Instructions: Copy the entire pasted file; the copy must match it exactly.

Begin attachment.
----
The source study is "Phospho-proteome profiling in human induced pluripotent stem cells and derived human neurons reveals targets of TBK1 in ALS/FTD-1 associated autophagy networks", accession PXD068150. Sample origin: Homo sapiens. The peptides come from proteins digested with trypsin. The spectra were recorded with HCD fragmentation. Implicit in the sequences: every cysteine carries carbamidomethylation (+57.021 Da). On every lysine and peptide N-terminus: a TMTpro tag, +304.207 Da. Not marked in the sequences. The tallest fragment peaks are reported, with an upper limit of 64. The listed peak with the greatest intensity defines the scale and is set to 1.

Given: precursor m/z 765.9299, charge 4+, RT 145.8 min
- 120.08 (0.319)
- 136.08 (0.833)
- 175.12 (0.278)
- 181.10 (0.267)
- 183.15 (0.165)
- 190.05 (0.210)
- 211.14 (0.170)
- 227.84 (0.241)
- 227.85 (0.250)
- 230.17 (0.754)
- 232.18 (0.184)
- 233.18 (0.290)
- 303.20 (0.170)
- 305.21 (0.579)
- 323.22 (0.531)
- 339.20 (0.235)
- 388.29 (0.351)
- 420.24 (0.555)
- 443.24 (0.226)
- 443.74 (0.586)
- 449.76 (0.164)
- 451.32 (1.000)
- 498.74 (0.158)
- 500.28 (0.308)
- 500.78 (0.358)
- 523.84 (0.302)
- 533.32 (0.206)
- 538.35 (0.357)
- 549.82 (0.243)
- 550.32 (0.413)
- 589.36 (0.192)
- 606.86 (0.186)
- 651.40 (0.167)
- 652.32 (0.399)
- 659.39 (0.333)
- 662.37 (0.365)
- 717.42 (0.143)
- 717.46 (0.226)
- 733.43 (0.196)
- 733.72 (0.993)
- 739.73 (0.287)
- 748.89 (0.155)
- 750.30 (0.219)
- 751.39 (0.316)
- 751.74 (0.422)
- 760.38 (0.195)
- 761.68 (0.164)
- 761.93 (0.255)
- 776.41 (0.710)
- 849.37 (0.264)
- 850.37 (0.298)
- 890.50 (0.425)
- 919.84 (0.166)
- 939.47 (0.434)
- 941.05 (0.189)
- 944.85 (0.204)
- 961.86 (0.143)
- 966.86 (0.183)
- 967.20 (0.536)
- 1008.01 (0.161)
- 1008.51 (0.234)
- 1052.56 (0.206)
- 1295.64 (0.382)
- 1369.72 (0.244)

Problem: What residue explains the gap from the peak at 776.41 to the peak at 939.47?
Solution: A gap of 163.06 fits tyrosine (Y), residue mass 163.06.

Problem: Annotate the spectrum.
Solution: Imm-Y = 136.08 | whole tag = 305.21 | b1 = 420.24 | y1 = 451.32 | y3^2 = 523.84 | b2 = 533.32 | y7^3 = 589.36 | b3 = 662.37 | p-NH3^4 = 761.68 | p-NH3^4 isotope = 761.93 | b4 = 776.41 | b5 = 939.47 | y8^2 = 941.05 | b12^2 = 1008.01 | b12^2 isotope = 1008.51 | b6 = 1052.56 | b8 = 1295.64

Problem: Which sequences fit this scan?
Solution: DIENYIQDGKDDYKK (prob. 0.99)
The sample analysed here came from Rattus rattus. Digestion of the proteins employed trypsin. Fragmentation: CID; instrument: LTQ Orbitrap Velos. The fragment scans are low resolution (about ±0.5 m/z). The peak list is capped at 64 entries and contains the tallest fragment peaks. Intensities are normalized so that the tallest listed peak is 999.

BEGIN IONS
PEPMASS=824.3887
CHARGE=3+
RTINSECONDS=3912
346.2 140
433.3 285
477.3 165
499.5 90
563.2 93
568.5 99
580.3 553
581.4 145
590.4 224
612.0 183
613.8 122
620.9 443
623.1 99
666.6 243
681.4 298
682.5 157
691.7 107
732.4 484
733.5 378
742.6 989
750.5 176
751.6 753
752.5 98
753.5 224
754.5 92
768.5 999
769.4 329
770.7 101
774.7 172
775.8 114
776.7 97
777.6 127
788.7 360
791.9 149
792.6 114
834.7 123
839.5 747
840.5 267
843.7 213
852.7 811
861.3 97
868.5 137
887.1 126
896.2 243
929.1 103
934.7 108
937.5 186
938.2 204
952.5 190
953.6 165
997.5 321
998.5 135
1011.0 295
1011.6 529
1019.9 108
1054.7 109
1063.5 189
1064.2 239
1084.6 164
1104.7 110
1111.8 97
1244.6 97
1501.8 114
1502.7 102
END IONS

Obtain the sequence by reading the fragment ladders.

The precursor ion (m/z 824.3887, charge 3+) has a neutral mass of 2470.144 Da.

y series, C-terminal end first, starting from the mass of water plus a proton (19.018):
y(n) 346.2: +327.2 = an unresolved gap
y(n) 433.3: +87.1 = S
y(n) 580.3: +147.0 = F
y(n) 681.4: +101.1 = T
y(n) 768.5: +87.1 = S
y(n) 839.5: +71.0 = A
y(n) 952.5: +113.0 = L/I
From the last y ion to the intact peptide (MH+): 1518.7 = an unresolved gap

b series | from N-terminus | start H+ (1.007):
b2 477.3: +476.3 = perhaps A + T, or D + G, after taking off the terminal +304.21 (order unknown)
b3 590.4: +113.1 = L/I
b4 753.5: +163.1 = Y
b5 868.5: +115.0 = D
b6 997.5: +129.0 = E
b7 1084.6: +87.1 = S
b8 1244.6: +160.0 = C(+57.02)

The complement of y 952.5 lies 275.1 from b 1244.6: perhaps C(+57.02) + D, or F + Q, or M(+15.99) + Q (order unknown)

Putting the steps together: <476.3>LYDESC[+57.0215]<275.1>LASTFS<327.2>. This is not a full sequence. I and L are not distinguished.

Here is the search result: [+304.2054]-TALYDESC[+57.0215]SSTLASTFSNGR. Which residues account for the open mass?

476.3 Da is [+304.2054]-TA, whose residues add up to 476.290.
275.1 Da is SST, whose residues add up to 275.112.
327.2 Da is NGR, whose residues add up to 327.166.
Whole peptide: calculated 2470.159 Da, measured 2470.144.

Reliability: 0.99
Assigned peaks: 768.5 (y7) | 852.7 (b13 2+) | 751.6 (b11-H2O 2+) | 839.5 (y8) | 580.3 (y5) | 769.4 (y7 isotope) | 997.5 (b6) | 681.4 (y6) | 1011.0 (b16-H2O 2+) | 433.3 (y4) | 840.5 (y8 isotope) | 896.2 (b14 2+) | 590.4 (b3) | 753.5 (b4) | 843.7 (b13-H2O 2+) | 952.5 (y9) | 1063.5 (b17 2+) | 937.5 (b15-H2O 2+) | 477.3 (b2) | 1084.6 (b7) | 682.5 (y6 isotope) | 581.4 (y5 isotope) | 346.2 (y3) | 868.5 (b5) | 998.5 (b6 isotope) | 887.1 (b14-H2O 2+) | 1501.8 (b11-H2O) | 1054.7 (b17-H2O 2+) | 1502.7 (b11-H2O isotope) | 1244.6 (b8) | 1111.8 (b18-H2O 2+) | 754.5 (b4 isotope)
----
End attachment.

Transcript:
The source study is "Phospho-proteome profiling in human induced pluripotent stem cells and derived human neurons reveals targets of TBK1 in ALS/FTD-1 associated autophagy networks", accession PXD068150. Sample origin: Homo sapiens. The peptides come from proteins digested with trypsin. The spectra were recorded with HCD fragmentation. Implicit in the sequences: every cysteine carries carbamidomethylation (+57.021 Da). On every lysine and peptide N-terminus: a TMTpro tag, +304.207 Da. Not marked in the sequences. The tallest fragment peaks are reported, with an upper limit of 64. The listed peak with the greatest intensity defines the scale and is set to 1.

Given: precursor m/z 765.9299, charge 4+, RT 145.8 min
- 120.08 (0.319)
- 136.08 (0.833)
- 175.12 (0.278)
- 181.10 (0.267)
- 183.15 (0.165)
- 190.05 (0.210)
- 211.14 (0.170)
- 227.84 (0.241)
- 227.85 (0.250)
- 230.17 (0.754)
- 232.18 (0.184)
- 233.18 (0.290)
- 303.20 (0.170)
- 305.21 (0.579)
- 323.22 (0.531)
- 339.20 (0.235)
- 388.29 (0.351)
- 420.24 (0.555)
- 443.24 (0.226)
- 443.74 (0.586)
- 449.76 (0.164)
- 451.32 (1.000)
- 498.74 (0.158)
- 500.28 (0.308)
- 500.78 (0.358)
- 523.84 (0.302)
- 533.32 (0.206)
- 538.35 (0.357)
- 549.82 (0.243)
- 550.32 (0.413)
- 589.36 (0.192)
- 606.86 (0.186)
- 651.40 (0.167)
- 652.32 (0.399)
- 659.39 (0.333)
- 662.37 (0.365)
- 717.42 (0.143)
- 717.46 (0.226)
- 733.43 (0.196)
- 733.72 (0.993)
- 739.73 (0.287)
- 748.89 (0.155)
- 750.30 (0.219)
- 751.39 (0.316)
- 751.74 (0.422)
- 760.38 (0.195)
- 761.68 (0.164)
- 761.93 (0.255)
- 776.41 (0.710)
- 849.37 (0.264)
- 850.37 (0.298)
- 890.50 (0.425)
- 919.84 (0.166)
- 939.47 (0.434)
- 941.05 (0.189)
- 944.85 (0.204)
- 961.86 (0.143)
- 966.86 (0.183)
- 967.20 (0.536)
- 1008.01 (0.161)
- 1008.51 (0.234)
- 1052.56 (0.206)
- 1295.64 (0.382)
- 1369.72 (0.244)

Problem: What residue explains the gap from the peak at 776.41 to the peak at 939.47?
Solution: A gap of 163.06 fits tyrosine (Y), residue mass 163.06.

Problem: Annotate the spectrum.
Solution: Imm-Y = 136.08 | whole tag = 305.21 | b1 = 420.24 | y1 = 451.32 | y3^2 = 523.84 | b2 = 533.32 | y7^3 = 589.36 | b3 = 662.37 | p-NH3^4 = 761.68 | p-NH3^4 isotope = 761.93 | b4 = 776.41 | b5 = 939.47 | y8^2 = 941.05 | b12^2 = 1008.01 | b12^2 isotope = 1008.51 | b6 = 1052.56 | b8 = 1295.64

Problem: Which sequences fit this scan?
Solution: DIENYIQDGKDDYKK (prob. 0.99)
The sample analysed here came from Rattus rattus. Digestion of the proteins employed trypsin. Fragmentation: CID; instrument: LTQ Orbitrap Velos. The fragment scans are low resolution (about ±0.5 m/z). The peak list is capped at 64 entries and contains the tallest fragment peaks. Intensities are normalized so that the tallest listed peak is 999.

BEGIN IONS
PEPMASS=824.3887
CHARGE=3+
RTINSECONDS=3912
346.2 140
433.3 285
477.3 165
499.5 90
563.2 93
568.5 99
580.3 553
581.4 145
590.4 224
612.0 183
613.8 122
620.9 443
623.1 99
666.6 243
681.4 298
682.5 157
691.7 107
732.4 484
733.5 378
742.6 989
750.5 176
751.6 753
752.5 98
753.5 224
754.5 92
768.5 999
769.4 329
770.7 101
774.7 172
775.8 114
776.7 97
777.6 127
788.7 360
791.9 149
792.6 114
834.7 123
839.5 747
840.5 267
843.7 213
852.7 811
861.3 97
868.5 137
887.1 126
896.2 243
929.1 103
934.7 108
937.5 186
938.2 204
952.5 190
953.6 165
997.5 321
998.5 135
1011.0 295
1011.6 529
1019.9 108
1054.7 109
1063.5 189
1064.2 239
1084.6 164
1104.7 110
1111.8 97
1244.6 97
1501.8 114
1502.7 102
END IONS

Obtain the sequence by reading the fragment ladders.

The precursor ion (m/z 824.3887, charge 3+) has a neutral mass of 2470.144 Da.

y series, C-terminal end first, starting from the mass of water plus a proton (19.018):
y(n) 346.2: +327.2 = an unresolved gap
y(n) 433.3: +87.1 = S
y(n) 580.3: +147.0 = F
y(n) 681.4: +101.1 = T
y(n) 768.5: +87.1 = S
y(n) 839.5: +71.0 = A
y(n) 952.5: +113.0 = L/I
From the last y ion to the intact peptide (MH+): 1518.7 = an unresolved gap

b series | from N-terminus | start H+ (1.007):
b2 477.3: +476.3 = perhaps A + T, or D + G, after taking off the terminal +304.21 (order unknown)
b3 590.4: +113.1 = L/I
b4 753.5: +163.1 = Y
b5 868.5: +115.0 = D
b6 997.5: +129.0 = E
b7 1084.6: +87.1 = S
b8 1244.6: +160.0 = C(+57.02)

The complement of y 952.5 lies 275.1 from b 1244.6: perhaps C(+57.02) + D, or F + Q, or M(+15.99) + Q (order unknown)

Putting the steps together: <476.3>LYDESC[+57.0215]<275.1>LASTFS<327.2>. This is not a full sequence. I and L are not distinguished.

Here is the search result: [+304.2054]-TALYDESC[+57.0215]SSTLASTFSNGR. Which residues account for the open mass?

476.3 Da is [+304.2054]-TA, whose residues add up to 476.290.
275.1 Da is SST, whose residues add up to 275.112.
327.2 Da is NGR, whose residues add up to 327.166.
Whole peptide: calculated 2470.159 Da, measured 2470.144.

Reliability: 0.99
Assigned peaks: 768.5 (y7) | 852.7 (b13 2+) | 751.6 (b11-H2O 2+) | 839.5 (y8) | 580.3 (y5) | 769.4 (y7 isotope) | 997.5 (b6) | 681.4 (y6) | 1011.0 (b16-H2O 2+) | 433.3 (y4) | 840.5 (y8 isotope) | 896.2 (b14 2+) | 590.4 (b3) | 753.5 (b4) | 843.7 (b13-H2O 2+) | 952.5 (y9) | 1063.5 (b17 2+) | 937.5 (b15-H2O 2+) | 477.3 (b2) | 1084.6 (b7) | 682.5 (y6 isotope) | 581.4 (y5 isotope) | 346.2 (y3) | 868.5 (b5) | 998.5 (b6 isotope) | 887.1 (b14-H2O 2+) | 1501.8 (b11-H2O) | 1054.7 (b17-H2O 2+) | 1502.7 (b11-H2O isotope) | 1244.6 (b8) | 1111.8 (b18-H2O 2+) | 754.5 (b4 isotope)